The second letter book (19 items) is comprised of letters Walker sent to a group of friends between March and July of 1815. The letters contain reports on the dress, appearance, and social gifts of the "Gentlemen & Ladies, who appeared in Stile at Catoctin Furnace," Maryland. In the letters, Walker commented on visitors' personalities, physical traits (height and size), facial features, hair, and manners of dress. He often provided specific details on elements of the subjects' clothing, as well as on their opinions on politics and interesting conversation topics. Descriptions are both positive and negative. The following quotation is a sample of one of Walker's entries:
"Miss M. G…..y. there is no pretention to beauty neither in respect to face or person here. Her face bears the aspect of a Lady who has seen his "Satanic Majesty" for near eight years, as in plain terms been in the old maiden register for that length of time. Her eyes are jet-itself—very handsome black hair finely put up and very "stylish" in front, crowned with a small red Bonnet with white plumes flying—her person is considerably shorter than the generality of her sex—appears to be hip-short. I had no opportunity of discovering the state of her mind, "as the methodists say." Therefore can not judge of its elegance, but have been informed that it is of the first order—Adieu my fair nymphs. So good night. Stay but not bright."
- March 6, 1815: Describing Captain Hillery
- March 7, 1815: Describing Mr. Sweadow of Baltimore
- March 8, 1815: Describing Mr. James Johnson
- March 8, 1815: Describing Captain B. Johnson, and Miss M.C..e of Baltimore
- March 10, 1815: Describing Miss. M. G….y
- March 14, 1815: Describing Miss A. R. G……
- March 16, 1815: Describing Mr. George Grundy
- March , 1815: Describing Mrs. N….I……
- March 27, 1815: Describing Mr. John Dillingham
- April 2, 1815: Describing Miss F…. I……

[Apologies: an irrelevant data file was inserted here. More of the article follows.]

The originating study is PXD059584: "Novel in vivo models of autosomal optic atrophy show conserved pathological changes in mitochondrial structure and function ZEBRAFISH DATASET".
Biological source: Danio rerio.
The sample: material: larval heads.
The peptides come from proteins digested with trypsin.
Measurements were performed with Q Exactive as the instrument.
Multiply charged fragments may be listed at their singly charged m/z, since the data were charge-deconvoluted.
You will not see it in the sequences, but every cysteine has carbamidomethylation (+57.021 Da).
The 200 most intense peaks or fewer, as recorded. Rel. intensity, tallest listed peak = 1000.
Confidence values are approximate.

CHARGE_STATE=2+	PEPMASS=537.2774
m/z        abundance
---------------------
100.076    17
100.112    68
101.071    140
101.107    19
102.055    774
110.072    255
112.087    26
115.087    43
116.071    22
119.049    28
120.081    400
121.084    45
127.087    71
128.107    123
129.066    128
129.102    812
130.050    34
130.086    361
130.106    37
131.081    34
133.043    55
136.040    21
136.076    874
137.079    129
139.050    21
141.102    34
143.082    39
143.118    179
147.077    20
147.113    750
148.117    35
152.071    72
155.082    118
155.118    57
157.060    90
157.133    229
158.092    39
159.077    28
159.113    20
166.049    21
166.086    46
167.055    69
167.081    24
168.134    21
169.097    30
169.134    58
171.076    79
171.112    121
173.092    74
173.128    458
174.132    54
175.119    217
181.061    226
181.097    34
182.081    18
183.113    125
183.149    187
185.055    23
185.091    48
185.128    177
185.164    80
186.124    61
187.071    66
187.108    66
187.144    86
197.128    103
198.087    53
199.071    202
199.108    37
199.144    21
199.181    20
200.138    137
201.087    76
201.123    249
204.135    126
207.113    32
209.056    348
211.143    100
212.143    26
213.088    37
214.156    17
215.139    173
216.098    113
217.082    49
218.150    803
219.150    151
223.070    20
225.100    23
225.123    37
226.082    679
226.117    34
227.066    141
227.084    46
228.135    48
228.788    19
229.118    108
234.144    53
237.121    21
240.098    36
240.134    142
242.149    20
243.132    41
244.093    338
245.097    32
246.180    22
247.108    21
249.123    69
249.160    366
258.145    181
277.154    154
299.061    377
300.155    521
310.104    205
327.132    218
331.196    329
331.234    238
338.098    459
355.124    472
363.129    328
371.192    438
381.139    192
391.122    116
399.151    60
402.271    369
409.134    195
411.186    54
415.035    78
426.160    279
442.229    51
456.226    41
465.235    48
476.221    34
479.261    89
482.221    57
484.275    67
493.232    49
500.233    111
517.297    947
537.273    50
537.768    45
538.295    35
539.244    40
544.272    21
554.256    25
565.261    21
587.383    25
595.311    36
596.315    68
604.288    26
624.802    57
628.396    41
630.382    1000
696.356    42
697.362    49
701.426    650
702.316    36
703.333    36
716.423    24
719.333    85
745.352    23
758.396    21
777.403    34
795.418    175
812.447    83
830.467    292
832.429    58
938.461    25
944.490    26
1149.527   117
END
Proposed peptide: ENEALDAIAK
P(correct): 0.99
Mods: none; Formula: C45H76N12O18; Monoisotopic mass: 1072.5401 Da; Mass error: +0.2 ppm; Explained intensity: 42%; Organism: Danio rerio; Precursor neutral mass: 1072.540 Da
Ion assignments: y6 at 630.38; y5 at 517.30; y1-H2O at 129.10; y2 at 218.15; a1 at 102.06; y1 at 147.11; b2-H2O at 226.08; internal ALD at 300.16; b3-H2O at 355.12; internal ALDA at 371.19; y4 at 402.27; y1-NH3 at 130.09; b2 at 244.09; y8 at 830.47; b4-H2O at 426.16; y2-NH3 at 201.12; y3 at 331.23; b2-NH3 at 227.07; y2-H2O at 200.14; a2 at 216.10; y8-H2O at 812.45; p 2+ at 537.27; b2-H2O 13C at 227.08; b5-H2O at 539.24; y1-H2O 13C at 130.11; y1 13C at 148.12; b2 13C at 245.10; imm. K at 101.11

- April 18, 1815: Describing Mr. James Harwood of Lower Marlborough
- April 18, 1815: Describing Mr. Thomas T. Blackford (student at Physics)
- April 20, 1815: Describing Mr. Benjamin Blackford from Virginia
- April 22, 1815: Describing Mr. Joseph Johnson
- July 6, 1815: Describing Miss Z…. M…….
- Undated Sunday: Describing Miss A………e of Philadelphia
- Undated Sunday: Describing Miss J……a J…..n of Fredericktown
- Undated Sunday: Describing Miss M…..a Joh…. of Fredericktown
- Undated Tuesday the 5th: Describing Miss A……. of C.
- July 15, 1815: Walker to unknown - the letter is faded and only partially legible
- February 6, 1875: Copy of a March 4, 1822, letter to Sarah Walker from her mother Anna Walker, containing news on friends and family
- January 3, 1880: Brief notes on Uncle Hackly's reading of various letters
- Baltimore (Md.)--History--War of 1812.
- Bladensburg, Battle of, Bladensburg, Md., 1814.
- Catoctin Furnace (Md.)
- Clothing and dress-- History.
- Clothing and dress--United States--History--19th century.
- Democratic Party (U.S.)
- Fashion--United States.
- Hubley, Edward B. (Edward Burd), 1792-1856.
- Iron industry and trade--Maryland.
- Fredericktown (Md.)
- Johnson, Richard M. (Richard Mentor), 1780-1850.
- Pennsylvania--Description and travel.
- Philadelphia (Pa.)
- Pike, Zebulon Montgomery, 1779-1813.
- United States--History--War of 1812.
- Washington, George, 1732-1799.
- Erskine, Thomas Erskine, Baron, 1750-1823.
- Letter books.
- Letters (correspondence)
Additional Descriptive Data
Lewis Walker is distantly related to the Pennsylvania Burd-Shippen families documented in the Clements Library's Burd-Shippen papers.